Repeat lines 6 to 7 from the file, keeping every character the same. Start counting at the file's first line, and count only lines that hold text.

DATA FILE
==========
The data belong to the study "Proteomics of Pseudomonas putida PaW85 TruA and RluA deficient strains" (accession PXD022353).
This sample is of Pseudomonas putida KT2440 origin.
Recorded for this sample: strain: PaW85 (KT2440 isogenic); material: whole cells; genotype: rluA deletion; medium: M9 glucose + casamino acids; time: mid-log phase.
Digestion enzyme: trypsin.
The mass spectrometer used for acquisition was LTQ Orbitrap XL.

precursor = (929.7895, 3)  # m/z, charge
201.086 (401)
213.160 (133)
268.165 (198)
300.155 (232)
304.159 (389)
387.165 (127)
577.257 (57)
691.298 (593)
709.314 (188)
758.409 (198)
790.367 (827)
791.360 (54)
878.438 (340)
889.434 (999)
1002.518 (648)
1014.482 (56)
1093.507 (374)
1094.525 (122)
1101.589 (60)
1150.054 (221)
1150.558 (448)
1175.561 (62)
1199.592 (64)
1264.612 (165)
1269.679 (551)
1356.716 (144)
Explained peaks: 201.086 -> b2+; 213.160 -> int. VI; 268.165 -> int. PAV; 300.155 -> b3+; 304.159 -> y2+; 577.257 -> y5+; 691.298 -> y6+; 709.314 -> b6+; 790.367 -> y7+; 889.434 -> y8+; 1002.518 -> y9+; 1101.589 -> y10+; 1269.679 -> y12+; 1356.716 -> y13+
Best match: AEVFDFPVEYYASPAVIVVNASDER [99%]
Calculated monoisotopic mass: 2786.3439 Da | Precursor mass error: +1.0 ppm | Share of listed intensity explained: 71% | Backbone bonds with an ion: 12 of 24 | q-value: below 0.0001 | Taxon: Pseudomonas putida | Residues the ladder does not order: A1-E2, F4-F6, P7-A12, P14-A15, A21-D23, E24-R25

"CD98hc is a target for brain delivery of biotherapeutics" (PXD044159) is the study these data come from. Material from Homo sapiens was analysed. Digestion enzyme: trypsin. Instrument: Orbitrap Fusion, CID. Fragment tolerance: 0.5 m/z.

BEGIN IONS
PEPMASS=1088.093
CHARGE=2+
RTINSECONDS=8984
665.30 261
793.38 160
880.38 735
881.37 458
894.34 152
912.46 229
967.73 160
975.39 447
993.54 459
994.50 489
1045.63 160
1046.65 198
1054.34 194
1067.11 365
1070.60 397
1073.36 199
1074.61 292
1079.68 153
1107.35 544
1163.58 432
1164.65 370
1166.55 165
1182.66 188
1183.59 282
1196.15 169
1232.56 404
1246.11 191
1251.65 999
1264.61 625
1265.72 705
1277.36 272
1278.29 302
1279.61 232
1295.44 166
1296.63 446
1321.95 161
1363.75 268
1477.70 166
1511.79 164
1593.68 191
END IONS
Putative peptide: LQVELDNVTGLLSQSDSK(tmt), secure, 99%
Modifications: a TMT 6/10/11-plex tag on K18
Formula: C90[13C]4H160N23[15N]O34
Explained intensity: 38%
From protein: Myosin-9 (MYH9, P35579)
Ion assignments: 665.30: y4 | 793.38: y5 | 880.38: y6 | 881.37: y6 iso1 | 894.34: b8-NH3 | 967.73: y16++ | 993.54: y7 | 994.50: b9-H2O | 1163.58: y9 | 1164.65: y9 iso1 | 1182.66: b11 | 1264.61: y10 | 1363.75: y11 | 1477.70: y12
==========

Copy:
precursor = (929.7895, 3)  # m/z, charge
201.086 (401)